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Will this “rule” help you win your Kentucky Derby bets?

May 3, 2024

By Ivan Bigg


So will my horseplaying rules give you, not only the winner of the Kentucky Derby, but also the triactor and superfecta just as my rules gave you the $2,020 superfecta in last year’s Prince of Wales Stakes, the $200 triactor in the Queen’s Plate in 2022 and the $150 pick-5 winning ticket in the Breeders’ Cup last fall that cost a paltry $2.40?


Those wins—which I wrote about in various columns–should show you there must be something to rules I’ve developed over decades of playing. I’d be lying if I weren’t just a bit giddy last year when a toonie and a few dimes produced the $150 Breeders’ Cup pick-5 on one of the toughest days in racing—and when a 20-cent five-horse superfecta box costing you $24 won you $404 in the Prince of Wales Stakes.


So something must be working.


Right off the bat, let me say that I love a 30-1 horse in the 20-horse Kentucky Derby although rules also do say that favourites Fierceness and Sierra Leone should be strong contenders.  My Derby picks follow the same rule I used when I was the only public handicapper to predict the exact order of the top three finishers in the 2022 Queen’s Plate that included 16-1 and 17-1 horses finishing second and third behind favoured Moira.


So, you might ask, why am I even mentioning the Queen’s Plate (now the King’s Plate)? Because the distance of that race and the Kentucky Derby is the same 1 ¼-miles. So the same rule applies to both of these big races. And here’s the deal: A study has shown you can find the main contenders in a 1 ¼-mile race by computing closing fractions for horses in their 1 1/8-mile races–even though we’re talking about a dirt race. A closing fraction consists of the time is takes for a horse to negotiate the distance between the 6-furlong point in a race to the end of the race. You add or subtract one-fifth second for each length a horse slows down or speeds up as it closes ground.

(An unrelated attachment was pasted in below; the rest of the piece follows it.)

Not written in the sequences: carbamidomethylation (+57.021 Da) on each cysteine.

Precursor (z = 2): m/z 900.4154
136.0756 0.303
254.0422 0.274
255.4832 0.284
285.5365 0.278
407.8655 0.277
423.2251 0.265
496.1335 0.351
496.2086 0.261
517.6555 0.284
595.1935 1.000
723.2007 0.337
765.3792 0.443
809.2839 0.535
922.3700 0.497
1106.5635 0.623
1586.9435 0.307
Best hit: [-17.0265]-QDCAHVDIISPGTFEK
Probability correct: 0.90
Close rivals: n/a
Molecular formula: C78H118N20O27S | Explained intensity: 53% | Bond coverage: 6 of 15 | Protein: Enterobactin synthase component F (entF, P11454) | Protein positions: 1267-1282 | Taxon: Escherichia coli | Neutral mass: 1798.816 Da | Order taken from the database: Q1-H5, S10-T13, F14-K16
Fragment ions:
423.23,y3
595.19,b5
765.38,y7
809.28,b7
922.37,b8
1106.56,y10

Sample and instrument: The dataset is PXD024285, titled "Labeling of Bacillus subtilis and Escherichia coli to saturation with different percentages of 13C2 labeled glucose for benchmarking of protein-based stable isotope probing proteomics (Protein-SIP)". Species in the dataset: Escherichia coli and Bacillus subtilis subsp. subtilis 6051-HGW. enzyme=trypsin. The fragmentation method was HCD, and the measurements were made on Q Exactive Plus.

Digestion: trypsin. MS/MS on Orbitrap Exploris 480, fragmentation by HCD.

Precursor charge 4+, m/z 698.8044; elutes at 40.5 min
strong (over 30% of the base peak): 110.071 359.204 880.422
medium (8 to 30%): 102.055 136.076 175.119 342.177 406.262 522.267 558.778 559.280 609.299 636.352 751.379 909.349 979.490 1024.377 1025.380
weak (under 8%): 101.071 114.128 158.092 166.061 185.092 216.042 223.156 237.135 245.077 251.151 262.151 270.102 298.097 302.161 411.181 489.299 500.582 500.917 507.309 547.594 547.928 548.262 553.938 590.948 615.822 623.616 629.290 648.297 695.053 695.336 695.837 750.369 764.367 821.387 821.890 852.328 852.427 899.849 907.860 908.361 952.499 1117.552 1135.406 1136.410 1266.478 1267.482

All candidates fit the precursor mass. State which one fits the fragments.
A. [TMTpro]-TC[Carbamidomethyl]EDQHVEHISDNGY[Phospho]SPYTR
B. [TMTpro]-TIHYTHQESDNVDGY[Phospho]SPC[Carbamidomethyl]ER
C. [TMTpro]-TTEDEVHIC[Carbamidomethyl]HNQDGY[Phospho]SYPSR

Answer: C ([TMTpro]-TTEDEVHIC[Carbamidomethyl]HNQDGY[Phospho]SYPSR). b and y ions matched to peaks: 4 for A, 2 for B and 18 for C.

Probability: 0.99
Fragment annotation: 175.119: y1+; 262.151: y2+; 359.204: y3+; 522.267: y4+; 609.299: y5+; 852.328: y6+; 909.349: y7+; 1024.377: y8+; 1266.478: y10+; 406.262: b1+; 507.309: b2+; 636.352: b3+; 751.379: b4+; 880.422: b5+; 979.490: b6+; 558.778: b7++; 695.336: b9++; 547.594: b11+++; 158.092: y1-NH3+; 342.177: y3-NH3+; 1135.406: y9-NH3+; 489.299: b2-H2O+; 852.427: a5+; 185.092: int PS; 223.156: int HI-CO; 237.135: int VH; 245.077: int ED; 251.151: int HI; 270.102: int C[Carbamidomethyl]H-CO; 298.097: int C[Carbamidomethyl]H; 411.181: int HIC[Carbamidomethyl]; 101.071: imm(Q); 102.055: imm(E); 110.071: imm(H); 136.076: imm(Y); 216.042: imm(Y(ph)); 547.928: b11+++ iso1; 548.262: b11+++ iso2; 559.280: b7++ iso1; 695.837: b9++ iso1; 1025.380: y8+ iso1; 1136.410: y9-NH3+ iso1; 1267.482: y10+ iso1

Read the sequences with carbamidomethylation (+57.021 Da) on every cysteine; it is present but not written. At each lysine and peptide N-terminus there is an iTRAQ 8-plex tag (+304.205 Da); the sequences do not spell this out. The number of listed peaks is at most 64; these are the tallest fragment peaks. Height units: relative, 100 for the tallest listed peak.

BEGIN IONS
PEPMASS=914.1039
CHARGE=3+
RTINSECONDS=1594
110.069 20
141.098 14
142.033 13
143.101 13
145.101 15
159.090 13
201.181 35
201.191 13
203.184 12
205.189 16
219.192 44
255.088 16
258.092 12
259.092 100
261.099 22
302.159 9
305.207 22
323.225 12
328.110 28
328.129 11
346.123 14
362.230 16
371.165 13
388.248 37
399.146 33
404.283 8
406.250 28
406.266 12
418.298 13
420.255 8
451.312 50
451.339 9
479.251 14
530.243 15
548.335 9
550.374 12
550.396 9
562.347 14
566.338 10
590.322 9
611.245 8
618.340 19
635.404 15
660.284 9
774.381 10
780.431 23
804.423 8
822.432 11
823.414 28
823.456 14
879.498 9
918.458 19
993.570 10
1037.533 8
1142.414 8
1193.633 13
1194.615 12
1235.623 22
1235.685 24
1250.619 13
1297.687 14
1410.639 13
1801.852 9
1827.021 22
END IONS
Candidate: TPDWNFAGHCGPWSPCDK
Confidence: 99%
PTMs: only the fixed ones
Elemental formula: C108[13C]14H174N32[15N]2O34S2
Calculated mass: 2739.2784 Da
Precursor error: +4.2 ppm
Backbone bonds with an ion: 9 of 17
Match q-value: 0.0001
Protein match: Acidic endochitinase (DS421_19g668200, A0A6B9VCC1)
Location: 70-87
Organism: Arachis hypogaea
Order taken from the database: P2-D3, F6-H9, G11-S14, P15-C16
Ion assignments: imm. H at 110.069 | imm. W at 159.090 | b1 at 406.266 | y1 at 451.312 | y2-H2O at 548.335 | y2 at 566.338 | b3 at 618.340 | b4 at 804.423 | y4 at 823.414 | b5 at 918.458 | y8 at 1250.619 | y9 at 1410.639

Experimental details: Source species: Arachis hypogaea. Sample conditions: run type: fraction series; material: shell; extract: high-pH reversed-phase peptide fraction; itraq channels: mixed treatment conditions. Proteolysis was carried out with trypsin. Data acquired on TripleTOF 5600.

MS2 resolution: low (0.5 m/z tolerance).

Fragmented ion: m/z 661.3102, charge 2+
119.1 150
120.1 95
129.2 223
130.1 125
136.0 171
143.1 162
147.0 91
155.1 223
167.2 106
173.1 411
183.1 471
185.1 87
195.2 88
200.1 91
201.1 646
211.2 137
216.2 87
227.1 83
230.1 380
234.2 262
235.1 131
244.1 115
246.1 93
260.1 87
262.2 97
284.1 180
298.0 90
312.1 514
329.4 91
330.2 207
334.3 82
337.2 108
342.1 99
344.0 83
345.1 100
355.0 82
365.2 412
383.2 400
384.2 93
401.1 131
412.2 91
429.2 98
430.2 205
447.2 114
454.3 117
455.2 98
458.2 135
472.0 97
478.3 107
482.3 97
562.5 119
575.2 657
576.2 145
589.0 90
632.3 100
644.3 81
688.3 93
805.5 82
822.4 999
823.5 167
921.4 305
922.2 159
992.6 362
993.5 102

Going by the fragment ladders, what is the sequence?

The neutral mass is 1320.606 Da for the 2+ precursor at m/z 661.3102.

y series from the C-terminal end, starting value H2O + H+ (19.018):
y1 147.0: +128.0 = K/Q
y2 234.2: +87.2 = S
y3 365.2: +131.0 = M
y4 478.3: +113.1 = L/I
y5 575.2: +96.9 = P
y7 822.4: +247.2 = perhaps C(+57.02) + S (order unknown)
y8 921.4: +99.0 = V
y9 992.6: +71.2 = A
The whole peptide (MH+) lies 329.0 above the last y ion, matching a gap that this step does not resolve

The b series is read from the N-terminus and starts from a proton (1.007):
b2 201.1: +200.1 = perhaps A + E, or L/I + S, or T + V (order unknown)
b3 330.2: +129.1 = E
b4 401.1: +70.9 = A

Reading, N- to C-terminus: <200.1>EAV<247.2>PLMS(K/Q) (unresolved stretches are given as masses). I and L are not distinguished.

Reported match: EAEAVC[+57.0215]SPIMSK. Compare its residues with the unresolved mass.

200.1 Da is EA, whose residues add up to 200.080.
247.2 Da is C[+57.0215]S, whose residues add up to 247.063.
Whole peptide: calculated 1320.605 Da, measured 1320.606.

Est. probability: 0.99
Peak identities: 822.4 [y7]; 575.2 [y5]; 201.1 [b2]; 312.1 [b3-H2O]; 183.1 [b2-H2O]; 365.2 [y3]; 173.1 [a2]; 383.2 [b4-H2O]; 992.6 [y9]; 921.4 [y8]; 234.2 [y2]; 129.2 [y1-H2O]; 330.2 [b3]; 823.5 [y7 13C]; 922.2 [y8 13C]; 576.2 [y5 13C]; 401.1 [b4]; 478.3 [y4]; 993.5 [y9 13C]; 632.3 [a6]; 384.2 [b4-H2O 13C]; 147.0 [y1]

Computing closing fractions is something that normally isn’t done in dirt racing; it’s normally used only in turf route races. For example, the standard for good closing fractions in a turf mile race is 24 seconds, at 1 1/16-mile it’s 30 seconds and at 1 1/8-mile it’s 36 seconds. Because this works so well and because most players seem not to have wrapped their minds around that math calculation (resulting in decent payoffs), my betting group and I at Assiniboia Downs have made turf route races prime plays.


So I love the fact that closing fractions for 1 1/8-mile races on the dirt can help predict performances in 1 ¼-mile races on the dirt.


So what horses in the Kentucky Derby have the quickest closing fractions in their 1 1/8 mile races?

  • #14 Endlessly (30-1) except his 36 3/5-second closing fraction was achieved on the synthetic track at Turfway Park. He has no dirt track race experience.
  • #15 Domestic Product (30-1) with a similar fraction. At least that was on a dirt track but was achieved last year.
  • #2 Sierra Leone (3-1) with 37-seconds
  • #17 Fierceness (the 5-2 morning line favourite) also at 37-seconds


The big question is: Can Endlessly transfer his synthetic success to the dirt track at Churchill? One thing he has going for him is that the bombs-away winner of the 2022 Kentucky Derby, Rich Strike, came from the same Turfway race as he did (the Jeff Ruby Steaks) and as did Two Phil’s who was runner-up in last year’s Derby.


And we have this: DRF clocker Mike Welsch singled out Endlessly for comment during his online clocker report this past Monday. “He did catch my eye,” he said. “I just liked the way he was doing (over the dirt surface).”  Also, Endlessly’s workouts on Churchill dirt have gotten better and better. Four workouts ago, his workout ranked 78th of 111 horses but his most recent work was 19th of 68.


And Sierra Leone must be considered not only because of a quick closing fraction but because of a comment from a friend who is a race  replay specialist and said he was far and away most impressed with Sierra Leone’s previous races. “He moves in a way that catches the eye,” he enthused.  And Sierra Leone happens to be Marcus Hersh’s top pick to win the Derby. Hersh is the main DRF Pro Pick handicapper.


So what superfecta play emerges from the closing-fraction rule and replays?:





1,4,8,11 (Japanese horse),12,14,15,17


Cost: $30 for a $1 wheel. I also suggest moving #2 into the second position with the same horses.


Of course, a field of 20 horses often results in less-than-favourable trips for some horses. That’s what happened to a few of my “rule” horses in last year’s King’s Plate but they returned to run their predictable races in the Prince of Wales Stakes at Fort Erie, resulting in the superfecta that paid $2,020.


Of course, you can play around with triactors and exactors as well. I’d personally love to see #14 Endlessly take to the dirt and soar by this field at juicy odds—or at least work his way into an “underneath” position. Good luck in your plays!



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